ORHS grad's research might boost food production
Kris Niyogi, an Oak Ridge High School graduate, led more than 10 years of research at Berkeley, Calif., that resulted in explanations of how green plants protect themselves from excess sunlight. The work earned him election in 2016 to the National Academy of Sciences.
This prestigious honor was previously awarded in 1998 to his mother, Audrey Stevens, a biochemist at Oak Ridge National Laboratory. She discovered the enzyme that copies DNA into the RNA molecules it makes, including messenger RNA.
Applying the new understanding of plants’ photoprotection mechanisms, Niyogi and his collaborators are identifying ways to help improve food crop productivity.
“Much of the research in my lab is motivated by the need to increase and sustain food production this century to meet rising demand,” said Niyogi during his recent Dick Smyser Community Lecture, sponsored by the Friends of ORNL, and held via Zoom. This was FORNL’s first Smyser lecture for 2021, which honors Smyser, the first editor of The Oak Ridger and an active FORNL member.
“The United Nations Food and Agriculture Organization estimates that food production must nearly double by 2050 to meet increasing demand for food because of population growth and urbanization,” Niyogi noted. “The sustainability of our food supply in certain parts of the world is under threat because of rising temperatures, drought stress, flooding from extreme weather events and rising sea levels associated with climate change.”
Two-thirds of the calories consumed globally come from four staple crops — maize, rice, wheat and soybeans. Using funding from the Bill and Melinda Gates Foundation and other U.S. agencies, he said his lab at the University of California at Berkeley and collaborators have obtained “promising results." These results indicate they can likely boost the growth of crops of rice in Southeast Asia, soybeans in the U.S. and cassava and cowpea, major foods in sub-Saharan Africa.
Niyogi is a Howard Hughes Medical Institute investigator, a professor in the Department of Plant and Microbial Biology at UC Berkeley and a faculty scientist in the Molecular Biophysics and Integrated Bioimaging Division at the U.S. Department of Energy’s Lawrence Berkeley National Laboratory. He performed research for two summers in ORNL’s Biology Division (where his parents both worked), and he has a Ph.D. in plant genetics and molecular biology from MIT.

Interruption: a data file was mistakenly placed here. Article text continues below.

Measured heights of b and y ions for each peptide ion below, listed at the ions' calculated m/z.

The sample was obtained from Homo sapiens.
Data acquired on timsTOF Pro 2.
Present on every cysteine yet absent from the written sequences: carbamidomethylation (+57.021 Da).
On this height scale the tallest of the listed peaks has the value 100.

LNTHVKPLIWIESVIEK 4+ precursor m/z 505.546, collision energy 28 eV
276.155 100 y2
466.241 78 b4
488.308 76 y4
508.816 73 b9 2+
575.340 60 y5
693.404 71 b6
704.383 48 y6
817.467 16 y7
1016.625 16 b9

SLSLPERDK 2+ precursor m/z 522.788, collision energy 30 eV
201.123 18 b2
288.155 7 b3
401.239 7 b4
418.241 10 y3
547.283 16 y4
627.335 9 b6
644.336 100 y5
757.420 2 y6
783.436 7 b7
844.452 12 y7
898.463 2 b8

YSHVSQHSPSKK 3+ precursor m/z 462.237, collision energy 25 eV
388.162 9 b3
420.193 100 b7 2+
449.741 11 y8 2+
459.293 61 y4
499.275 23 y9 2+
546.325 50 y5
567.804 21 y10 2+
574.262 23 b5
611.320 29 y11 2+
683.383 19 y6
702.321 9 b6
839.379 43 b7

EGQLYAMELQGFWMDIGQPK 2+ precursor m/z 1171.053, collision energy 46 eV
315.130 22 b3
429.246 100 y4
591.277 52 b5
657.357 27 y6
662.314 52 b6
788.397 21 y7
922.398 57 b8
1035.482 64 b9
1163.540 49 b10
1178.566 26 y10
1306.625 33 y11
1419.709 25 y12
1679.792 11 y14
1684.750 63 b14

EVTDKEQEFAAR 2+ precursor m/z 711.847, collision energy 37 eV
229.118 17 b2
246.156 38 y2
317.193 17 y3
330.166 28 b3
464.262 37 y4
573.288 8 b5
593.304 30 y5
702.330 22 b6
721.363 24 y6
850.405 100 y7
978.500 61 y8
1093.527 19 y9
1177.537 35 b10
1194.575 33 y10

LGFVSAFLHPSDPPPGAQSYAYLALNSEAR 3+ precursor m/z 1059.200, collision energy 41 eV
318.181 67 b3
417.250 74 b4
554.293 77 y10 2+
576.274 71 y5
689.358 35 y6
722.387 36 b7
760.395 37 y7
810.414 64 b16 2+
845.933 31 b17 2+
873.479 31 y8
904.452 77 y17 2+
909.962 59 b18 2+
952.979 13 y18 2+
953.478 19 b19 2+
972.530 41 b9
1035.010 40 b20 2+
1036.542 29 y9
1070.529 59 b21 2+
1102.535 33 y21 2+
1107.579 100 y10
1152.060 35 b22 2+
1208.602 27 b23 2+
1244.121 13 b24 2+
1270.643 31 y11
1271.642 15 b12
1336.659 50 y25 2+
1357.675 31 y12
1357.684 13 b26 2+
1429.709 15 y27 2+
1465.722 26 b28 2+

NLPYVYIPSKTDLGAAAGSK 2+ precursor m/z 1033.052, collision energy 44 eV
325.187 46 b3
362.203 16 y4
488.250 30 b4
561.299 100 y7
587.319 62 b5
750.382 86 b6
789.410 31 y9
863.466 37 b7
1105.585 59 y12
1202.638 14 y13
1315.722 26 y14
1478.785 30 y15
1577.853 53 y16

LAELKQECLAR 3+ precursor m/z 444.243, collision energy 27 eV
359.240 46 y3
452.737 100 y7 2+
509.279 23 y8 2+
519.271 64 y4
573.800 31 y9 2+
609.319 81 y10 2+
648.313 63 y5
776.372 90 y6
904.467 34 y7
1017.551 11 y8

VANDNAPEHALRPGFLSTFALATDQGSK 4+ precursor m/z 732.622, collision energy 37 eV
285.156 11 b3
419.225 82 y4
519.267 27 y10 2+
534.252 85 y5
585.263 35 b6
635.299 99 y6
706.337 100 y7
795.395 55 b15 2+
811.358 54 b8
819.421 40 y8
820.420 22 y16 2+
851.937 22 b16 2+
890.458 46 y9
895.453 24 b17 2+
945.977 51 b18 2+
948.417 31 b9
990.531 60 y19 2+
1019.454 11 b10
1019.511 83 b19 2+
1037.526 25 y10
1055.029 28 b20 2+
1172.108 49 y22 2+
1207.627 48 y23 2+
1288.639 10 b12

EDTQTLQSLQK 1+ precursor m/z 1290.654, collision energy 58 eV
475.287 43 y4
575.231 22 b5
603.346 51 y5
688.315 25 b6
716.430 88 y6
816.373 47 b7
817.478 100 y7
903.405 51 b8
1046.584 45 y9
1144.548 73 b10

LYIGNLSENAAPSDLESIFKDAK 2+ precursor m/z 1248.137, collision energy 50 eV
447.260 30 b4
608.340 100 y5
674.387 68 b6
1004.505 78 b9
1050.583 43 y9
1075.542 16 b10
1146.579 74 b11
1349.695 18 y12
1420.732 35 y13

Speaking on “Understanding Photosynthesis to Improve Crop Productivity,” Niyogi explained that photosynthesis is the process by which a plant absorbs sunlight and converts the light energy into chemical energy. As a result, the plant can break down the carbon dioxide and water molecules it absorbs and reorganize them to make sugar molecules, generating the plant’s biomass and oxygen.
In the 20th century breeding effort known as the Green Revolution, the yields of wheat, rice and other crops have increased. But, Niyogi said, it is thought crop yields could be further boosted by improving plants’ efficiency in converting absorbed sunlight into biomass.
Theoretically, plants should be able to turn 4.6% of the sunlight they receive into sugars through photosynthesis. But, he explained, the conversion efficiency is reduced by drought stress, insufficient fertilizer, temperature extremes and pathogens. Another stressor is “light saturation,” the absorption by plants of more sunlight than they can use during parts of the day.
“When plants absorb sunlight that’s in excess of their capacity to use it for photosynthesis, the non-photochemical quenching, or NPQ, process kicks in,” Niyogi said, noting that he and his research group did not discover the process, but did help determine how it works.
“It’s like a safety valve for photosynthesis. As the light intensity saturates photosynthesis, the NPQ turns on and dials up like a dimmer switch and safely dissipates the light energy as thermal energy, or heat. That protects the plant from the damaging effects of too much sunlight.”